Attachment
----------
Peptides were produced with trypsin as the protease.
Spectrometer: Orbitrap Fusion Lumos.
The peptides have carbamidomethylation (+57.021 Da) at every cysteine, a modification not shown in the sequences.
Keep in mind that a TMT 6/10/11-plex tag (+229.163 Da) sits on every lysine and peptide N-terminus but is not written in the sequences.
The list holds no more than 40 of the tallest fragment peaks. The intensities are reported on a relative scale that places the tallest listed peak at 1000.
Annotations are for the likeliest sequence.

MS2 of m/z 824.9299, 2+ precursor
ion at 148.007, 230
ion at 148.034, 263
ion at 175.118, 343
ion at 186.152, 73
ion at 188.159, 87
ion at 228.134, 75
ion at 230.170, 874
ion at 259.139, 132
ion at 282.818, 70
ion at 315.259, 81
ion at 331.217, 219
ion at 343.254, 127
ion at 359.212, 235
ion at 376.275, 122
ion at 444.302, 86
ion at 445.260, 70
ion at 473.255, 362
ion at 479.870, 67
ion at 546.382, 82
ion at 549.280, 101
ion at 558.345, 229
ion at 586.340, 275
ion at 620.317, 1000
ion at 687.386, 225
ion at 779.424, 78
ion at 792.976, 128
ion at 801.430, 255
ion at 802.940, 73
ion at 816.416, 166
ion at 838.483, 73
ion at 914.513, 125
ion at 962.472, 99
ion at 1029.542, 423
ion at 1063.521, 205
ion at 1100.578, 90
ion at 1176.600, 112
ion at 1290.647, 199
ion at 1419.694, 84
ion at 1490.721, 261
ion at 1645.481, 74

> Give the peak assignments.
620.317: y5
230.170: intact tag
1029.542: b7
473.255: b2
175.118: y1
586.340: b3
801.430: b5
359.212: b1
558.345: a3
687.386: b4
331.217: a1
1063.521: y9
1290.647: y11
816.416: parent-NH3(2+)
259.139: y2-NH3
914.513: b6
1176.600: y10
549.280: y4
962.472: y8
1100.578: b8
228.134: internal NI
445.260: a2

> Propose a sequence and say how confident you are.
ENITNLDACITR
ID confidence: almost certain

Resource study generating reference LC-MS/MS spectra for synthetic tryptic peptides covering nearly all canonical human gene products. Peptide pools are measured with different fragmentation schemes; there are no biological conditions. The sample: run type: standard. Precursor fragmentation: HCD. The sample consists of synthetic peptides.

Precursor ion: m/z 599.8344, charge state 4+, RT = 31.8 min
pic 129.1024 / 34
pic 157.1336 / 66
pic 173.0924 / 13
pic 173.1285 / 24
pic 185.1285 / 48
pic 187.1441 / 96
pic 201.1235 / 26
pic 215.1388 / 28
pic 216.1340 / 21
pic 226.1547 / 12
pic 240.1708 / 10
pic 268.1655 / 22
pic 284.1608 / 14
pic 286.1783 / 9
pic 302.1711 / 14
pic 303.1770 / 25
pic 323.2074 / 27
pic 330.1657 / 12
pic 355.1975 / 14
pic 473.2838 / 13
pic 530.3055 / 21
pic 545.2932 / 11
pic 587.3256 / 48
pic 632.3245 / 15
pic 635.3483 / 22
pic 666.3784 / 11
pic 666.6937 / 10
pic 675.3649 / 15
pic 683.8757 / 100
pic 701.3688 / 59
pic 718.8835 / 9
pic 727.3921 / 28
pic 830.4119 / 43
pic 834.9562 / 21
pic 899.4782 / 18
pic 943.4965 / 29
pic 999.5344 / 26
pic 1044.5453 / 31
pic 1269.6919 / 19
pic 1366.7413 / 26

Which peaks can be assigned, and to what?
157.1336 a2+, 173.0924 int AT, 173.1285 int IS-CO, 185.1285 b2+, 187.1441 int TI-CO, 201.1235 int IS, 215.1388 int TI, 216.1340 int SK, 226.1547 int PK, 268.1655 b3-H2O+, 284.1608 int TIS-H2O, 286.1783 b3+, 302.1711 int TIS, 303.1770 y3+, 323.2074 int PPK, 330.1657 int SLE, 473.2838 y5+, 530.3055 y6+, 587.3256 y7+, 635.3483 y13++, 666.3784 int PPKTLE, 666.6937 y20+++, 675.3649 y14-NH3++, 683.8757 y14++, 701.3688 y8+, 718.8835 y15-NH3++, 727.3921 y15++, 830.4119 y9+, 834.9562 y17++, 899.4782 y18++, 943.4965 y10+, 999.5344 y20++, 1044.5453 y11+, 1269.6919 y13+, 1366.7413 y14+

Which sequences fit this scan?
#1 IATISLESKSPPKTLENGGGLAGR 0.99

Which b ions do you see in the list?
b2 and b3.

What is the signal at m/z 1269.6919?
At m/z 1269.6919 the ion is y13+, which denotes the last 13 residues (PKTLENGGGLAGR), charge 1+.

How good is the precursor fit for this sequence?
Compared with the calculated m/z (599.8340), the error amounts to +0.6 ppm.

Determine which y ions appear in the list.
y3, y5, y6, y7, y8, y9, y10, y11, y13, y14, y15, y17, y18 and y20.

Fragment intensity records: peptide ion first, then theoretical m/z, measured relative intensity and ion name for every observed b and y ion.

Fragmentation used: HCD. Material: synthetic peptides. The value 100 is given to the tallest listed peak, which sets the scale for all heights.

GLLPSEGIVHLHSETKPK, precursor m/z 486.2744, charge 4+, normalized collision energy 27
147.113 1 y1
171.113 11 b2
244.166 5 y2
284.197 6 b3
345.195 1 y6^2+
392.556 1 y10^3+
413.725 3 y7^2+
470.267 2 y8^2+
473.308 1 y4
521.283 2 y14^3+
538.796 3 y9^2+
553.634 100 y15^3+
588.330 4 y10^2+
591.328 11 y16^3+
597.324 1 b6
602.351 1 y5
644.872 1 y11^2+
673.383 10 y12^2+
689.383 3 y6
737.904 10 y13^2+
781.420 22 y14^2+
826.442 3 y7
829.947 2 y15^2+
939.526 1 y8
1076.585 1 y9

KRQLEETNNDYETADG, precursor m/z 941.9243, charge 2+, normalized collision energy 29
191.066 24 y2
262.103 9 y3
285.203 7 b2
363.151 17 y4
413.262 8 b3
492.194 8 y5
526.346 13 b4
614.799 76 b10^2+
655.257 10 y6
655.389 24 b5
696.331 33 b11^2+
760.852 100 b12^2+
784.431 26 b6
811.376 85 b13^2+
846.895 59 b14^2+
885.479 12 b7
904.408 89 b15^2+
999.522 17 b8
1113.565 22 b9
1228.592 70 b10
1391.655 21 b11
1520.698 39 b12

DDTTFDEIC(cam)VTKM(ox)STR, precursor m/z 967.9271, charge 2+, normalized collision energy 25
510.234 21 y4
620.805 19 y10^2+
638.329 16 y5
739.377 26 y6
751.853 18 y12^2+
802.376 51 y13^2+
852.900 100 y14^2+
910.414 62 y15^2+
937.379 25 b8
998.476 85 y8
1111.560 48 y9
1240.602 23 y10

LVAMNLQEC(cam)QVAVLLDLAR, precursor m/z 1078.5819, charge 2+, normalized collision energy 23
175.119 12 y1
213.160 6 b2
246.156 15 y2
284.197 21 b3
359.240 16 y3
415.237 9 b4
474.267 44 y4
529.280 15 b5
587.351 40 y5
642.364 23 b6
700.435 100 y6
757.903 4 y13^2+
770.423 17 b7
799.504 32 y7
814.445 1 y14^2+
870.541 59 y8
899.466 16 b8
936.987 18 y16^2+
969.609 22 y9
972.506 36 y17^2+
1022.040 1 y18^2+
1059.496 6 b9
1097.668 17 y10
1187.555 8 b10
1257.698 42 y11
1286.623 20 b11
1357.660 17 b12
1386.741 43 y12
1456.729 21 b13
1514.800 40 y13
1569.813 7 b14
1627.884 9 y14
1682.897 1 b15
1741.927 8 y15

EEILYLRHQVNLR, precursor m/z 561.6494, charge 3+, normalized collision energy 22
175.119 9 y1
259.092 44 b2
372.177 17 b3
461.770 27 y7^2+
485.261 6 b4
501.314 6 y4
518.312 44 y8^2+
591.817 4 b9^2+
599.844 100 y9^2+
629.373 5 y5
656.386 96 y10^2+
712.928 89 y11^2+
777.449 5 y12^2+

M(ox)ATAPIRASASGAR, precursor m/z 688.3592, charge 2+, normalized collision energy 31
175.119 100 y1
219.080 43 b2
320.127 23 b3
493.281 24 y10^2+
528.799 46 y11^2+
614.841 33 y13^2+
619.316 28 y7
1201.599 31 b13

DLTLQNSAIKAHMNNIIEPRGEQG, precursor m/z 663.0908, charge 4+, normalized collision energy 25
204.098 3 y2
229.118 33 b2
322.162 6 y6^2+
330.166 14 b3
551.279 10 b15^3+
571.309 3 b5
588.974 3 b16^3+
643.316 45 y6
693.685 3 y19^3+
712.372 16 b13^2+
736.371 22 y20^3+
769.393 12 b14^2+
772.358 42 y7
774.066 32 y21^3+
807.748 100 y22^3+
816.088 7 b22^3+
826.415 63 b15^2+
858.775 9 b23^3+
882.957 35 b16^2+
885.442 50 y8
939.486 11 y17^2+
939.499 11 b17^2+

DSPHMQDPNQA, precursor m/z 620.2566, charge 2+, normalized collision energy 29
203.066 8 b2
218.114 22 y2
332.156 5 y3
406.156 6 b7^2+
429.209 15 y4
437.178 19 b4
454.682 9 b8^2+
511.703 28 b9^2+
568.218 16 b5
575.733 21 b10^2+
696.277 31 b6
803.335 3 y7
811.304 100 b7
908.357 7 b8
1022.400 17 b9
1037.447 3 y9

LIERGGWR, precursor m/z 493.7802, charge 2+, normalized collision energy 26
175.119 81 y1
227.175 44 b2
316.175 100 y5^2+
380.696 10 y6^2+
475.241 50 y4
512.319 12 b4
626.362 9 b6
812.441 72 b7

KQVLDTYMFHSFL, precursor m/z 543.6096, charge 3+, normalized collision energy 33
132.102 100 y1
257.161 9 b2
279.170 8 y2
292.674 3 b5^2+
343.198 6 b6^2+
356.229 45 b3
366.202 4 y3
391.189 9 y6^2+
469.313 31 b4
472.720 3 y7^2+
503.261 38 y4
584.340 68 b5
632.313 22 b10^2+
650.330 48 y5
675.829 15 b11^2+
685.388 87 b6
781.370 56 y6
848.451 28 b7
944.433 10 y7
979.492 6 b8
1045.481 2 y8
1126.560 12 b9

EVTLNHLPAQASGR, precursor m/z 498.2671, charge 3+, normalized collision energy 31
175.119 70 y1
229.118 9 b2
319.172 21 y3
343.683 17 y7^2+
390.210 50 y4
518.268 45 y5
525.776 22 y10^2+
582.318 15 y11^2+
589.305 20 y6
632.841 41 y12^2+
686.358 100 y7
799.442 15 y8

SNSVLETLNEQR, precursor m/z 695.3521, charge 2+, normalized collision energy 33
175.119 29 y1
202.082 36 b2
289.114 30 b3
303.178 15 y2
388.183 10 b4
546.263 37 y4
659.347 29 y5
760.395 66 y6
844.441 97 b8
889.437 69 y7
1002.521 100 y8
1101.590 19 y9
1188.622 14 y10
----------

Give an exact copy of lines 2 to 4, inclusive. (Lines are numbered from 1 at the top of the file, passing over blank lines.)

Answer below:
Spectrometer: Orbitrap Fusion Lumos.
The peptides have carbamidomethylation (+57.021 Da) at every cysteine, a modification not shown in the sequences.
Keep in mind that a TMT 6/10/11-plex tag (+229.163 Da) sits on every lysine and peptide N-terminus but is not written in the sequences.